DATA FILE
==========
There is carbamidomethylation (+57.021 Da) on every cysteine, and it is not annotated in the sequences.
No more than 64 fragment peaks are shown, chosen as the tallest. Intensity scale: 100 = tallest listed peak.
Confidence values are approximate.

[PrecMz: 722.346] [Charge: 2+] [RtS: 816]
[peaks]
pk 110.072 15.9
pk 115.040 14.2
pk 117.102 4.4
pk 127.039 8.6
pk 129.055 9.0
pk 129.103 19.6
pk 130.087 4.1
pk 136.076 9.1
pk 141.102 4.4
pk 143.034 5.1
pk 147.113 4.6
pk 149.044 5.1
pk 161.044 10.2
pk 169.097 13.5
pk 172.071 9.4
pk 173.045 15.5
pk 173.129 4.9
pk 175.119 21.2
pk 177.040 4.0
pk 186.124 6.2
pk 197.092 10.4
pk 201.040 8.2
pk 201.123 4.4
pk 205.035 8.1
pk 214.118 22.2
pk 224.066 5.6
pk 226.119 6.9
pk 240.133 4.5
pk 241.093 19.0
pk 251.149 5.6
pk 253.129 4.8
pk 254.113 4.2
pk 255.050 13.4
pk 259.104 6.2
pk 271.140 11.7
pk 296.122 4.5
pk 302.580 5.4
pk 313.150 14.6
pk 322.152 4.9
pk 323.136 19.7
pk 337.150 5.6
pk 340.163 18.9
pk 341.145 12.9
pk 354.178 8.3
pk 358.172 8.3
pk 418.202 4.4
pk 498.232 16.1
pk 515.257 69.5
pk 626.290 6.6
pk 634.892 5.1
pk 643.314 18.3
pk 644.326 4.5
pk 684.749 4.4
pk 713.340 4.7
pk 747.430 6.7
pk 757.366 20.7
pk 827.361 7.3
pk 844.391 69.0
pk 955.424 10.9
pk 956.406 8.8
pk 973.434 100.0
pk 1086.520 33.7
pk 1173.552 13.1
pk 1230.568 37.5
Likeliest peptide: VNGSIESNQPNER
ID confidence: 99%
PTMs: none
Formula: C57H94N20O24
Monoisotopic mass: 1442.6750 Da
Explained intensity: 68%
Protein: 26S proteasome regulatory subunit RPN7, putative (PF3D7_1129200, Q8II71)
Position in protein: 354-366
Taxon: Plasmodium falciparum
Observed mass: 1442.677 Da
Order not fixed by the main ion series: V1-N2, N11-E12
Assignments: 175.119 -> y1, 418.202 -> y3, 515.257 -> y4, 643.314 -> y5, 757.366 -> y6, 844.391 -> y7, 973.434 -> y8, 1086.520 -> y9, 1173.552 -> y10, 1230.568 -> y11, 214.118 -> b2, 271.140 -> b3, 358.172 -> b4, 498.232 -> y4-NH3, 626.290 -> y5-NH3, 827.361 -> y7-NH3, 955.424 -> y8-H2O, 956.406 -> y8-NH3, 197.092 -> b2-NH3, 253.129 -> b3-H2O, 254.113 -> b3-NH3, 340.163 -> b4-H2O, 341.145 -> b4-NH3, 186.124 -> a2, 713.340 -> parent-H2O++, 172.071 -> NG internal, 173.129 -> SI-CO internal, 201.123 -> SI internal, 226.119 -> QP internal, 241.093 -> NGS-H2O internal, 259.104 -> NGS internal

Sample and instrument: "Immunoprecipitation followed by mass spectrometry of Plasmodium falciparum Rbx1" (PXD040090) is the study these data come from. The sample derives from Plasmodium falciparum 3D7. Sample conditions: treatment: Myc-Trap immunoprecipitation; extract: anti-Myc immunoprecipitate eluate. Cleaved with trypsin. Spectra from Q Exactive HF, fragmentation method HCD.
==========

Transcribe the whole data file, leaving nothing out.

There is carbamidomethylation (+57.021 Da) on every cysteine, and it is not annotated in the sequences.
No more than 64 fragment peaks are shown, chosen as the tallest. Intensity scale: 100 = tallest listed peak.
Confidence values are approximate.

[PrecMz: 722.346] [Charge: 2+] [RtS: 816]
[peaks]
pk 110.072 15.9
pk 115.040 14.2
pk 117.102 4.4
pk 127.039 8.6
pk 129.055 9.0
pk 129.103 19.6
pk 130.087 4.1
pk 136.076 9.1
pk 141.102 4.4
pk 143.034 5.1
pk 147.113 4.6
pk 149.044 5.1
pk 161.044 10.2
pk 169.097 13.5
pk 172.071 9.4
pk 173.045 15.5
pk 173.129 4.9
pk 175.119 21.2
pk 177.040 4.0
pk 186.124 6.2
pk 197.092 10.4
pk 201.040 8.2
pk 201.123 4.4
pk 205.035 8.1
pk 214.118 22.2
pk 224.066 5.6
pk 226.119 6.9
pk 240.133 4.5
pk 241.093 19.0
pk 251.149 5.6
pk 253.129 4.8
pk 254.113 4.2
pk 255.050 13.4
pk 259.104 6.2
pk 271.140 11.7
pk 296.122 4.5
pk 302.580 5.4
pk 313.150 14.6
pk 322.152 4.9
pk 323.136 19.7
pk 337.150 5.6
pk 340.163 18.9
pk 341.145 12.9
pk 354.178 8.3
pk 358.172 8.3
pk 418.202 4.4
pk 498.232 16.1
pk 515.257 69.5
pk 626.290 6.6
pk 634.892 5.1
pk 643.314 18.3
pk 644.326 4.5
pk 684.749 4.4
pk 713.340 4.7
pk 747.430 6.7
pk 757.366 20.7
pk 827.361 7.3
pk 844.391 69.0
pk 955.424 10.9
pk 956.406 8.8
pk 973.434 100.0
pk 1086.520 33.7
pk 1173.552 13.1
pk 1230.568 37.5
Likeliest peptide: VNGSIESNQPNER
ID confidence: 99%
PTMs: none
Formula: C57H94N20O24
Monoisotopic mass: 1442.6750 Da
Explained intensity: 68%
Protein: 26S proteasome regulatory subunit RPN7, putative (PF3D7_1129200, Q8II71)
Position in protein: 354-366
Taxon: Plasmodium falciparum
Observed mass: 1442.677 Da
Order not fixed by the main ion series: V1-N2, N11-E12
Assignments: 175.119 -> y1, 418.202 -> y3, 515.257 -> y4, 643.314 -> y5, 757.366 -> y6, 844.391 -> y7, 973.434 -> y8, 1086.520 -> y9, 1173.552 -> y10, 1230.568 -> y11, 214.118 -> b2, 271.140 -> b3, 358.172 -> b4, 498.232 -> y4-NH3, 626.290 -> y5-NH3, 827.361 -> y7-NH3, 955.424 -> y8-H2O, 956.406 -> y8-NH3, 197.092 -> b2-NH3, 253.129 -> b3-H2O, 254.113 -> b3-NH3, 340.163 -> b4-H2O, 341.145 -> b4-NH3, 186.124 -> a2, 713.340 -> parent-H2O++, 172.071 -> NG internal, 173.129 -> SI-CO internal, 201.123 -> SI internal, 226.119 -> QP internal, 241.093 -> NGS-H2O internal, 259.104 -> NGS internal

Sample and instrument: "Immunoprecipitation followed by mass spectrometry of Plasmodium falciparum Rbx1" (PXD040090) is the study these data come from. The sample derives from Plasmodium falciparum 3D7. Sample conditions: treatment: Myc-Trap immunoprecipitation; extract: anti-Myc immunoprecipitate eluate. Cleaved with trypsin. Spectra from Q Exactive HF, fragmentation method HCD.